Because the Germans had pierced the fortification line in front of Moshaisk, the Soviets fell back, then built their new defenses on the next line of entrenchments, east of Kubinka. A smattering of units guarded Maloyaroslavets and environs to the south, but objective towns and cities like Rzhev and Kalinin, respectively, had to make do with only their garrisons. There just wasn't anything to spare.
Although it was tempting for the Soviets to dispatch units, one here, another there, to act as speed bumps against the German advance the next turn, I did not, instead harboring all for main line of defense. Actually, speed bumps work best this turn and in Turn 3, because the German panzer and motorized units are not allowed to overrun (only infantry, which is limited to just one per turn and even more restricted by their low number of MPs). Such bumps are more easily eliminated in Turns 4-6, during frozen/frost, both because of motorized units' overrun abilities returning and the compacting nature of the front as formations converge on Moscow.
I'll continue this solo play-through AAR, next time focusing on Turn 3 and the end of mud.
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- Steve Herron(sherron)United States
TennesseeNever play block wargames with a dentist, they have those little mirrors to peek behind the block.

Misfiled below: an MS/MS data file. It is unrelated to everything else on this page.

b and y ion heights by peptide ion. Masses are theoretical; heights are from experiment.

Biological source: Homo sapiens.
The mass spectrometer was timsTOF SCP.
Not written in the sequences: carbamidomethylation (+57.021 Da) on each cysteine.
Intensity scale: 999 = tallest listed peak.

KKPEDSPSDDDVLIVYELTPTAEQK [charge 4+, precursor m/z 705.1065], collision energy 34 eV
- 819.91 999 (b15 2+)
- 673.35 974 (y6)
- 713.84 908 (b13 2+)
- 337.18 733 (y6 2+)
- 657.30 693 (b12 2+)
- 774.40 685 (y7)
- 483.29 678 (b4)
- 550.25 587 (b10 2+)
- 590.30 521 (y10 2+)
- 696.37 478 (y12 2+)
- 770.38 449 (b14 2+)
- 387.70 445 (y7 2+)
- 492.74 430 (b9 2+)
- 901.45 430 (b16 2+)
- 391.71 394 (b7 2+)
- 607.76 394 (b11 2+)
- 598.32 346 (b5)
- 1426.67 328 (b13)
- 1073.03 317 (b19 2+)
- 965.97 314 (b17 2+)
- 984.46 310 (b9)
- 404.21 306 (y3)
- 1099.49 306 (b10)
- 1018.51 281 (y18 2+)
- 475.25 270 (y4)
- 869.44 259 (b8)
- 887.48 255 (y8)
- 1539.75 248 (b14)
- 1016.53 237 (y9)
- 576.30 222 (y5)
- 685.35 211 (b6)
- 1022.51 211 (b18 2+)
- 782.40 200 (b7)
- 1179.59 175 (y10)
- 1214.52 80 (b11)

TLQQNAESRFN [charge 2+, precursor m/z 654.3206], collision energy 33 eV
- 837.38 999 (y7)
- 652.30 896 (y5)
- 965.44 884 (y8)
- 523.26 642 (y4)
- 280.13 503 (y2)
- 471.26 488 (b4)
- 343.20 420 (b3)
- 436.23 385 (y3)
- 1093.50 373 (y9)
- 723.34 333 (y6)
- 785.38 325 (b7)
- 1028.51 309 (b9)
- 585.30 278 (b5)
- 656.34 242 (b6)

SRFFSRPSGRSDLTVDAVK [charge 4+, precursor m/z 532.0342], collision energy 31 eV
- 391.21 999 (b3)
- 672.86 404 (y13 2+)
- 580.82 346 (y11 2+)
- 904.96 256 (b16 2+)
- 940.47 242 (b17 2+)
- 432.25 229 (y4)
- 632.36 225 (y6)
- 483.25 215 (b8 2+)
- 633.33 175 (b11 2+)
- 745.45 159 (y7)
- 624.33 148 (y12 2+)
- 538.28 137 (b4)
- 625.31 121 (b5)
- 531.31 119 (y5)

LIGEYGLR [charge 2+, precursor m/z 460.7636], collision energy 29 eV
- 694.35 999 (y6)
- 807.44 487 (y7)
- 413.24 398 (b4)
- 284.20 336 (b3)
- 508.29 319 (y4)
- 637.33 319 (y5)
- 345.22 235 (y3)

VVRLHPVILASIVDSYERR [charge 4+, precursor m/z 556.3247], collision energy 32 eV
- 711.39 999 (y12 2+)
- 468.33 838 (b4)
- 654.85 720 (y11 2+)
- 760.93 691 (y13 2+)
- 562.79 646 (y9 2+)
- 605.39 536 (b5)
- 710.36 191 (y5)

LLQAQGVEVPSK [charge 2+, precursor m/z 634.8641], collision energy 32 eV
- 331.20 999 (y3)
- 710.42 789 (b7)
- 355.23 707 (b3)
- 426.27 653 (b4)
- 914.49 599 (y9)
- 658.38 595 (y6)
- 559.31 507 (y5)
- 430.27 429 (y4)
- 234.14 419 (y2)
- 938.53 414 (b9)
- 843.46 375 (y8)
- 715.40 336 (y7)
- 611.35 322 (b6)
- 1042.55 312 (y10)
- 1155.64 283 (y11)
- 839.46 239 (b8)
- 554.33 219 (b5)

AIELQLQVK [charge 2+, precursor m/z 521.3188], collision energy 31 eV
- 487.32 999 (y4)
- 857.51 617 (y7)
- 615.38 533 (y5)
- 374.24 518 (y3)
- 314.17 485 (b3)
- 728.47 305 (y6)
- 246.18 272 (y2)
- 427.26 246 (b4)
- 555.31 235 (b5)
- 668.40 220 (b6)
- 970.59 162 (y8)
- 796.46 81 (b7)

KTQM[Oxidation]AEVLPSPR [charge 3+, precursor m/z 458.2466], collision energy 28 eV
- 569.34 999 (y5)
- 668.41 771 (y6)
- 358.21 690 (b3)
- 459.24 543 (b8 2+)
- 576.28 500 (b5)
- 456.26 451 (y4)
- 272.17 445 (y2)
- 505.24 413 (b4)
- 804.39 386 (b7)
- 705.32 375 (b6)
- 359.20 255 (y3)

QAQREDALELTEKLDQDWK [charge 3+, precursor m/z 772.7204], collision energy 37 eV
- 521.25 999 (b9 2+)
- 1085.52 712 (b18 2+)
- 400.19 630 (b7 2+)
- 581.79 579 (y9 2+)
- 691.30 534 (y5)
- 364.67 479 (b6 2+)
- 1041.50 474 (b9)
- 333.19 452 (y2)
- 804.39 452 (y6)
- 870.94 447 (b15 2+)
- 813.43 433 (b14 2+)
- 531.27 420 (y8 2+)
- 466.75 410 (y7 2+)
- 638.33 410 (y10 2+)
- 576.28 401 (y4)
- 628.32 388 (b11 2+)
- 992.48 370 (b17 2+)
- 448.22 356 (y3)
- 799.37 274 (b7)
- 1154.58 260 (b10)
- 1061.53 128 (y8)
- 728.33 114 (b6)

Quote:That game has been on MMP's pre-order list for at least seven years (maybe moreGuess MMP were jealous of some of the GMT games languishing on the P500 list.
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- Scott Muldoon (silentdibs)(sdiberar)United States
sherron wrote:The story is much more complicated than that, but the important thing is that it is nearing its end.Quote:That game has been on MMP's pre-order list for at least seven years (maybe moreGuess MMP were jealous of some of the GMT games languishing on the P500 list.
Gregg, thanks for posting this AAR and giving people a glimpse into the game.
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- Yes indeed Gregg, thank you very much for your help with this. I know from the emails that you've reviewed the latest rules set for the game. Are you using them to play the game now?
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Peter Bartlett wrote:Yes indeed Gregg, thank you very much for your help with this. I know from the emails that you've reviewed the latest rules set for the game. Are you using them to play the game now?Yes, indeed.
Two games through completion so far, third on-going. The two played to sudden death or end were completely different, as the Germans took a strategic victory on Turn 5 in the first by collapsing the Soviet government; the Soviets won a strategic victory in the second by stopping the Germans in front of Moscow and then essentially destroying Army Group Center in the December '41 - January '42 counterattack.
As a one-map Operation Typhoon, I think this game rocks.